So, earlier this week, the top honcho at Coca Cola urged the beverage industry to rage, rage against the unfair claims that soda bears any blame for the nation’s rising obesity problem. It is time, claimed Muhtar Kent — who took the helm at the Coca Cola company in July — to return to “responsible discourse” about obesity.
His speech, by the way — a keynote address to the InterBev 2008 conference, delivered Monday —followed a talk by a representative from those beacons of responsible discourse, the Corn Refiners Association.
"People need to understand that obesity is not about a beverage or a candy bar or a restaurant meal or a PlayStation game or about working longer hours," said Kent (left). "It's a systematic lifestyle issue that we must address individually and collectively as a society."
And of course, in a way, he’s correct. It never is any one thing. It’s not the beverage, or the candy bar that is almost always consumed with the beverage, or the restaurant meal that comes with free refills of the beverage, or the Playstation game that is played while drinking the beverage, or the long working hours that are fueled by the beverage. Of course it’s not any one of those things. It never will be.
It is the American lifestyle. And thanks to Coca-Cola’s nearly $2 billion annual advertising budget, Coke and other sodas are now an integral part of that American lifestyle.
I read Kent’s comments here, then immediately shot off an email to our Ethicurean list-serv, noting that deflection like this makes me want to bang my head against the wall.
“Don’t bang your head against the wall,” wrote Bonnie, the editor of this blog. “Write a post about it.”
“Can I use the word ‘dumbass’?” I shot back.
“Of course,” she replied. Then — because she is, like, my favorite editor ever — she added, “you can even use my favorite word: ‘fuckwad.’”
So here goes:
Mr. Kent, with all due respect, those are some dumbass words you uttered. They even appear to be, in the phrasing of the illustrious editor of the Ethicurean, words of a fuckwad. Your logic — the problem is not us, it’s simply this thing of which we are a major part, and from which we profit heavily — is semantic parsing on a level unseen since the proud Clintonian days when we debated what “is” is.
It’s not us. It’s this other thing. We just happen to be a big part of this other thing. Think about that, Mr. Kent. Just think about what you’re saying there. It will never be any one thing, Mr. Kent. It will always be you plus the other factors that conspire together to make Americans the fattest, least healthy, most diabetic population on earth.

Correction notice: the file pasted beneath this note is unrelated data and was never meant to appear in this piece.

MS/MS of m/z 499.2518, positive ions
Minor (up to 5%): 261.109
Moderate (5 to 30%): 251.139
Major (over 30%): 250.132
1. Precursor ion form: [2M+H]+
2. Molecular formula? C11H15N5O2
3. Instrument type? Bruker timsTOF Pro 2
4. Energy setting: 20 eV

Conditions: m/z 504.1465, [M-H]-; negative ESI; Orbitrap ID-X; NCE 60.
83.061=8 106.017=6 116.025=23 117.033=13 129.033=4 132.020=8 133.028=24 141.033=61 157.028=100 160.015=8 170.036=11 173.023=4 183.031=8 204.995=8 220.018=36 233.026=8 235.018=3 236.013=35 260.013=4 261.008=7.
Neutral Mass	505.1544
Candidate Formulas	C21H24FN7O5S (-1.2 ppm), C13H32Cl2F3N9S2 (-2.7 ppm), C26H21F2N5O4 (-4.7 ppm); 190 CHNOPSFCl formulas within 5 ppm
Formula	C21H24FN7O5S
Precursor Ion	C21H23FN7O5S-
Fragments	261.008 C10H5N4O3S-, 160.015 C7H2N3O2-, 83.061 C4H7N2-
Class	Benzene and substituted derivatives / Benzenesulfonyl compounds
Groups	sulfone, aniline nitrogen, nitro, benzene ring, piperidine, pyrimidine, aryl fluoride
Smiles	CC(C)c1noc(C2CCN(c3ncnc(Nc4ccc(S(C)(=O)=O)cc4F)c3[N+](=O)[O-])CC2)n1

Like, the young child I saw on the playground the other day, Mr. Kent? The one who was literally too fat to climb the stairs to the slide? Betcha anything she’s a soda drinker, Mr. Kent. What’s your guess? Or the 8-year-old who was just diagnosed this morning with Type 2 diabetes, Mr. Kent: want to place odds on soda being a regular part of his diet? Of course it's not just the soda, but it is partially the soda, and that's where you come in. And don’t — oh, do not dare — condescend to me by using the words 'parental responsibility'. I know all about parental responsibility, and I fight to maintain it every single day. Unfortunately, for decades your company, and all your junk-food buddies, have done everything in your collective power to undermine the authority of parents. As long as you are undermining parental authority, you forfeit the right to fall back on the “parental responsibility” excuse.
By the way, Mr. Kent, thanks to companies like yours, it’s not simply the “American lifestyle” that results in obesity. Turkey, your native country, now has huge rates of obesity and metabolic syndrome, as well. How 'bout that "lifestyle" that we export around the globe, often in bottles with familiar red-and-white labels?
It’s not us. It’s this other thing of which we just happen to be a huge part. That's funny logic, Mr. Kent. It’s not a starting place for "responsible dialogue." It’s not a path to start "addressing the problem individually and collectively."
It just sounds like another tired-ass deflection.
By the way, Mr. Kent is paid over $13 million for his worthy efforts in identifying that it’s not soda, it’s the American lifestyle. Way to add shareholder value, Muhtar. No wonder the economy’s in the crapper.
Illustration from iStockphoto